Happy Thanksgiving, everyone! The holidays are here, and we’re all busy catering to out of town family and friends. Sometimes we need to stop, smell the roses, and be grateful for our existence and what is given to us. Hence, the theme of Thanksgiving, giving thanks to what we have. As for me, I have gratitude for my loved ones, my medication, the Sufjan Stevens song “Mystery of Love” from the film “Call Me By Your Name,” and my publication in Role Reboot!
Since it’s Thanksgiving, let’s explore what it means to be grateful. According to dictionary.com, being grateful is the quality of being thankful, readiness to show appreciation, and to return the kindness. People feel and express gratitude in different ways. It can apply to the past (retrieving positive memories and being thankful for past elements of childhood and blessings), the present (not taking good fortune such as being financially well off for granted), and the future (being hopeful and optimistic).
There is a ton of research on how feeling and showing gratitude is key to robust mental health. Two psychologists, Dr. Robert A. Emmons of the University of California, Davis, and Dr. Michael E. McCullough of the University of Miami conducted a study where they asked participants to write a few sentences each week on particular topics. One group wrote about things they were grateful about that occurred during the week and a second group wrote about daily irritations that displeased them. A third group wrote about events with no emphasis on whether it was negative or positive. After ten weeks, the people who wrote sentences about what they were grateful for were more optimistic and felt better about their lives. They also exercised more and had fewer physician visits.https://www.upenn.edu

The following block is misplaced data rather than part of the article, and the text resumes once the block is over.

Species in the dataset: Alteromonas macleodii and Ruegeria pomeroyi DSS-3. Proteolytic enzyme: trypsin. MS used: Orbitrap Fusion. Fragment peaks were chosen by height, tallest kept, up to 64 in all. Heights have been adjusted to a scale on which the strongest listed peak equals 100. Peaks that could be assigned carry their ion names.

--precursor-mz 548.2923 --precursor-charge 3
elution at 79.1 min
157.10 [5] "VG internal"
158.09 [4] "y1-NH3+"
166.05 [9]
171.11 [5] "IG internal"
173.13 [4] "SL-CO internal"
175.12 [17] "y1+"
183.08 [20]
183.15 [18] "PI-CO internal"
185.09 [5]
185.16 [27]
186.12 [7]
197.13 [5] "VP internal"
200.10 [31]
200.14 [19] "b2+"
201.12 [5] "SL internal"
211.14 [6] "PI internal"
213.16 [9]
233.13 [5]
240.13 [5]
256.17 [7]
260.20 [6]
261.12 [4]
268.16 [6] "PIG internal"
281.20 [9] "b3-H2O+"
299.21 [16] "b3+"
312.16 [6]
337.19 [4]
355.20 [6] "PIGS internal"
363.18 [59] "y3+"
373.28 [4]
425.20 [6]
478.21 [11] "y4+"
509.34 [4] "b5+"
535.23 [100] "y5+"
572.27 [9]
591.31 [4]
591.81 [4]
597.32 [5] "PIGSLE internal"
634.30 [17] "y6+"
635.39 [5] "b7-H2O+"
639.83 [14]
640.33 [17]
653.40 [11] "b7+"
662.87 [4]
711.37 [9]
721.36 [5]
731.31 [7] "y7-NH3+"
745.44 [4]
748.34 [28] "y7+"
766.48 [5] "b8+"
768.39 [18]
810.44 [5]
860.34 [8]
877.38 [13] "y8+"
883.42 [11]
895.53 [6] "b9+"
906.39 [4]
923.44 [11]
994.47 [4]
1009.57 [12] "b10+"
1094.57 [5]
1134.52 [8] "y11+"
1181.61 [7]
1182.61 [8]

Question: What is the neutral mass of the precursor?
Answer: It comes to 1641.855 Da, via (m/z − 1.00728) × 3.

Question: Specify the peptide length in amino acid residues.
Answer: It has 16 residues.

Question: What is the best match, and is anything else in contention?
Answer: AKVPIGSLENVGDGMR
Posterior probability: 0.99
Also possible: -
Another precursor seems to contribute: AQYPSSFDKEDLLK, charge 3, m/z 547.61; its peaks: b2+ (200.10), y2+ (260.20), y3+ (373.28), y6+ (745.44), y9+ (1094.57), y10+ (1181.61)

Managers who remember to say “Thank you,” to their employees may find their employees work harder. Researchers at the Wharton School at the University of Pennsylvania randomly divided university fundraisers into two groups. One group made phone calls to ask alumni to donate money the same way they always did and a second-team–assigned to work on a different day– received a pep talk from the director of annual giving–who told the fundraisers that she was grateful for their efforts. During the following week, the fundraising group that received the pep talk made 50% more fundraising calls than those who did not.
Gratitude writing is one technique that can be used in therapy. A 2016 randomized controlled trial that involved 300 adults looked at gratitude writing in addition to psychotherapy. Study participants were split into three groups: psychotherapy only, psychotherapy with expressive writing (writing about stressful events), and psychotherapy with gratitude writing (writing about things they were grateful for). One week after the therapy and writing activities ended, people in the different groups did not show differences in mental health levels. Be that as that may, after four weeks, the participants that were in the therapy plus gratitude group reported better mental health, and after 12 weeks, the difference was even more significant.